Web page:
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Maple Leafs’ Dubas sees signs of sophistication in team following pause

TORONTO — The world has changed since the Toronto Maple Leafs last played a hockey game.

Kyle Dubas believes something has shifted inside his team’s dressing room as well.

It’s been 140 days that featured inactivity and uncertainty. A mix of fear, existential longing and boredom. And in the more recent gallop towards something approaching normalcy the Leafs general manager is seeing signs of sophistication.

“The talent level of the group, there’s never been a question,” Dubas said Monday. “It’s been the maturing and the mindset of the group that we know we have to take some strides in.”

They have arrived inside a bubble in their own city talking about taking those steps now. The Leafs are days away from jumping into a best-of-five Stanley Cup qualifier against Columbus, with only Tuesday’s exhibition game versus Montreal to sharpen their competitive spirit.

But Dubas is encouraged by the preparations made throughout the NHL’s COVID-19 pause. The Leafs dove head-first into voluntary Phase 2 workouts, getting over 20 players back skating together in small groups in early June while many rivals left practice facilities closed due to a lack of demand.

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They had a leg-up because of the number of guys who live year-round in the area but they also saw Kasperi Kapanen, William Nylander and Jack Campbell return early from the United States to serve quarantines in advance. Morgan Rielly and Alexander Kerfoot had ice to skate on in British Columbia and still chose to fly back to Toronto and join their teammates well before the NHL’s return-to-play agreement was finalized.

Rasmus Sandin, who enters the playoffs as the Leafs seventh defenceman, spent 14 days in a hotel room after returning from Sweden earlier than many of his countrymen.

That team-wide buy-in came with extra reps together long before the mandatory two-week training camp started earlier this month. It also allowed for some bonding on the golf course and in cottage country, where Mitch Marner hosted a small gathering at one point.

“The effort that the players put into it, and their focus on their on- and off-ice, even during that [voluntary] phase and what they were doing away from the rink with how careful they were being and how they were holding each other accountable was a really strong sign for me about the growth that we’re going through as a group,” said Dubas.

This will be the fourth crack at the post-season for this Leafs core. They have played highly competitive series while losing to the Presidents’ Trophy winners (Washington, 2017) and the NHL’s fourth- and third-overall finisher from the regular season (Boston, 2018 and 2019).

Last year’s seven-game loss to the Bruins was particularly disappointing since Toronto held 1-0, 2-1 and 3-2 leads in the series — missing the chance to close things out at Scotiabank Arena in Game 6. The focus on maturity stems from the fact the Leafs actually finished with a slight edge in shot attempts and expected goals at even strength in that series, but still let it slip through their fingers in large part due to specialty teams.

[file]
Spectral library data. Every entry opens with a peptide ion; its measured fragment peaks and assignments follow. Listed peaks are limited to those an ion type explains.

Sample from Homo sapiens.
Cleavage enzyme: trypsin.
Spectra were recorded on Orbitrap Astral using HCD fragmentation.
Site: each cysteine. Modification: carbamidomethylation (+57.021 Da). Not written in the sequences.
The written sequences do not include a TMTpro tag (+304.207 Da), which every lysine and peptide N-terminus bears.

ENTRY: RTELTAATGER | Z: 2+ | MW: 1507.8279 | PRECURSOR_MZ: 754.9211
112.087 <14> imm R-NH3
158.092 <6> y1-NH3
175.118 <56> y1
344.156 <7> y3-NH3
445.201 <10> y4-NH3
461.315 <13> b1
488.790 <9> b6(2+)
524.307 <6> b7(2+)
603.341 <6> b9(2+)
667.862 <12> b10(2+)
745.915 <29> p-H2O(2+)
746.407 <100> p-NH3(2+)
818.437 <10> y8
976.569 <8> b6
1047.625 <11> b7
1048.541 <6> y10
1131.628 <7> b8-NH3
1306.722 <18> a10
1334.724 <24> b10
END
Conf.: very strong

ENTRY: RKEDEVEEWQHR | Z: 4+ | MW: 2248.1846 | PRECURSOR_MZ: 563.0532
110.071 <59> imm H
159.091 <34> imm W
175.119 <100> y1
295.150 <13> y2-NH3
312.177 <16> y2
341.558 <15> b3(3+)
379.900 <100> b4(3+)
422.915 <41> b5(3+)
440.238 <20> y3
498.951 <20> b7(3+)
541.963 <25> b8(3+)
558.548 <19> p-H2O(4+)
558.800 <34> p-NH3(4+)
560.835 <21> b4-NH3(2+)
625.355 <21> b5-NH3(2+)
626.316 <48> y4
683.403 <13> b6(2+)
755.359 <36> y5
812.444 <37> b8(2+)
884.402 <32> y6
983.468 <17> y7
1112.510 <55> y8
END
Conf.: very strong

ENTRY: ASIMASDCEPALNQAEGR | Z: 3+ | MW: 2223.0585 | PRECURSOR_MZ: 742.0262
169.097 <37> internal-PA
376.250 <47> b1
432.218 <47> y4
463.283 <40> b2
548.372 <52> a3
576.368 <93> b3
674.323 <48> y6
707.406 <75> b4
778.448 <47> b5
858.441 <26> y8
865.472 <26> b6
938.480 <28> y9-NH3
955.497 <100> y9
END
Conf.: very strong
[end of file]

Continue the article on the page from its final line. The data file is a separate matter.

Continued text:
They were lacking a killer instinct.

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What remains to be seen is if the Leafs can emerge from this pause as a better version of themselves. They had a roller-coaster 2019-20 campaign and have placed a huge premium on reducing the number of chances and goals against. Only Florida allowed more goals among the 24 teams invited back for this summer restart.

“The root cause of that is just our mindset and becoming an elite team that really values how we’re performing defensively,” said Dubas. “Why I say it’s a mindset thing and not a skill thing on the defensive side, or a personnel thing, is that we’ve shown in various different games and different stretches that we can be a very good defensive team.”

This is where the commitment throughout the break comes in. It’s being viewed internally as a sign the core is ready to make the sacrifices needed to grind out tight games.

Head coach Sheldon Keefe certainly isn’t shy about discussing defensive faults — or, as he more optimistically labelled them, the team’s “biggest area of opportunity.” He spent months bingeing on the Leafs and then shared unflattering metrics with players during training camp.

The message resonated with Marner, who said “we’re hungry to prove ourselves out here.”

Dubas, who has moved downtown into the Royal York hotel alongside his players, doesn’t mind that kind of talk emanating from his group.

That’s a sign of understanding in his eyes.

“I think it’s great that the players talk about it. I think the players know the doubts that are on them, whether it’s from media or from other teams,” said Dubas. “And so they know what they have to prove and I think them acknowledging it and talking about it is a good sign because they’re not negative about it and they’re not upset that people say that about them.

“They know that we have to prove it and that’s what we’ll get to in the coming weeks and years.”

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